Summer Bird Blue – Akemi Dawn Bowman

I knew I’d have to read everything Akemi Dawn Bowman ever writes when I fell in love with Starfish. With Summer Bird Blue has confirmed her place as one of my favourite authors.


Sorry in advance for the ramble. I’m still an emotional wreck from this book so this review may not be overly coherent.


Rumi is one of the most acerbic characters I’ve loved in a long time. She’s angry, she’s confused, she’s mean, she feels guilty as hell. Lea, the good sister, daughter, friend, human being, died in an accident and Rumi is left to try to figure out how to do life without her best friend. Her mother has abandoned her, shipped her off to Hawaii for the summer to live with Aunty Ani, who’s practically a stranger, and Rumi is furious.

Rumi’s grief is so palpable that I needed to take a few breaks from reading just so I could breathe for a while without inhaling pain. The portrayal of grief in this book was brilliant – visceral, uncomfortable, painful and so real. Normally I would be annoyed if a character’s thoughts were as repetitive as Rumi’s were at times but it added to the authenticity of her character.

People were shown to be grieving differently in this book; there wasn’t a one size fits all portrayal. I hope this book makes its way into the hands of young people who need to know that they’re not alone, that their feelings are valid and that it’s okay to need help.

Sometimes I’m not sure if there is anywhere left in the world I can look where I won’t see the empty spaces she left behind.

Some of my favourite conversations in this book included Rumi’s ‘sandwich method’, where she wraps what she really feels inside two compliments, including,

“I like your eyeshadow today. I feel like I’m eating neon-colored mucus. Thanks for cooking.”

As I read I kept finding ways to use sandwiches as an analogy. For example, Aunt Ani’s house is sandwiched between the homes of Kai and Mr. Watanabe who, while they’re polar opposites in many respects, befriend Rumi and support her while she’s grieving. Then, if you want to take it even further, Rumi is sandwiched between the memories of her sister and the fear of having a future without her.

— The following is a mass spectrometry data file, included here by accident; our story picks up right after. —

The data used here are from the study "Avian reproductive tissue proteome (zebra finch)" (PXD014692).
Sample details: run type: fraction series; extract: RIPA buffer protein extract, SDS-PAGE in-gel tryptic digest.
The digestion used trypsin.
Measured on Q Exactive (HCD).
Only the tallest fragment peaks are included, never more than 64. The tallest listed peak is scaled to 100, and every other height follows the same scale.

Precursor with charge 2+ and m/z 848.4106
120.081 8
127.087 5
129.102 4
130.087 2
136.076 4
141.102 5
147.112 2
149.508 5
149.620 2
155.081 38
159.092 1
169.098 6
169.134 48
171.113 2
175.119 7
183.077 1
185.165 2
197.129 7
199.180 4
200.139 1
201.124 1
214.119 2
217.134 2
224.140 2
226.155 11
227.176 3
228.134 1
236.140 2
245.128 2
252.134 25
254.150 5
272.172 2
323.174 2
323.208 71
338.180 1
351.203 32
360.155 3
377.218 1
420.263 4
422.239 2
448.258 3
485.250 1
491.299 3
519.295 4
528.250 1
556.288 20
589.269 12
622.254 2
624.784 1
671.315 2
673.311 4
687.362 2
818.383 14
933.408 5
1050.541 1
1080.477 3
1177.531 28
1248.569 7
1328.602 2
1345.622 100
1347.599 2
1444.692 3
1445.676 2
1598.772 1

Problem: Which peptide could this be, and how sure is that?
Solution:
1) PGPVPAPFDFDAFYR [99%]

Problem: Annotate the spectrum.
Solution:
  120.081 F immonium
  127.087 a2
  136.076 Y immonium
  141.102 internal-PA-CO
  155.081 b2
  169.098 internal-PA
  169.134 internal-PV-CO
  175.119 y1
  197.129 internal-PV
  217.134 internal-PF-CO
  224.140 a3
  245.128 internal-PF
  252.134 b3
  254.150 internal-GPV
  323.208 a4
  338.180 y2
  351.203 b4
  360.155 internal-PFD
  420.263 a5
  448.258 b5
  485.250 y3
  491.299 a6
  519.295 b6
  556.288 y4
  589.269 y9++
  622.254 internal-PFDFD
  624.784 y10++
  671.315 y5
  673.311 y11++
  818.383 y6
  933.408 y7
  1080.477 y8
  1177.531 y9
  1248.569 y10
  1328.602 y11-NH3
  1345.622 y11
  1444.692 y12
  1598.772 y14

My favourite character was Aunty Ani’s lonely neighbour, Mr. Watanabe, who has a yappy dog called Poi and is hiding a beautiful heart beneath his grumpy exterior. While he’s comfortable with silence, when he speaks he’s certainly worth listening to.

“Grief is only a visitor, but it goin’ stay mo’ longer when it sees you hiding from it.”

I loved the way music is woven into this book and the lives of its characters. Rumi’s unique way of describing different songs helped me ‘hear’ and feel them in a way that I don’t remember experiencing in a book before.

The piano music is like vanilla lattes and sugar cookies. Cozy. Homely.

I cannot tell you how thrilled I was when I learned one of the characters in this book was asexual. I was overjoyed that this wasn’t just casually mentioned and then set aside. The representation was realistic and the reactions of other characters when they discussed it was everything I hoped it would be. It was never portrayed as a weakness or something to be ashamed of and I loved that kissing an attractive person didn’t magically change this person’s sexuality. I definitely want to read more books featuring asexual and aromantic characters.

I promised myself I wouldn’t cry before Rumi did and with some strategic reading breaks I made it!!! almost made it. When I finally did cry it was definitely the ugly kind; I essentially sobbed through most of the final 10%, obliterating about half a dozen tissues along the way. I’m now nursing a fairly spectacular ugly cry hangover headache but it was entirely worth it.

Before I finish I have to mention the amazing cover! It was Sarah Creech’s gorgeous cover of Starfish that drew me to Akemi’s debut and once again Sarah’s cover design and illustration complement the story perfectly.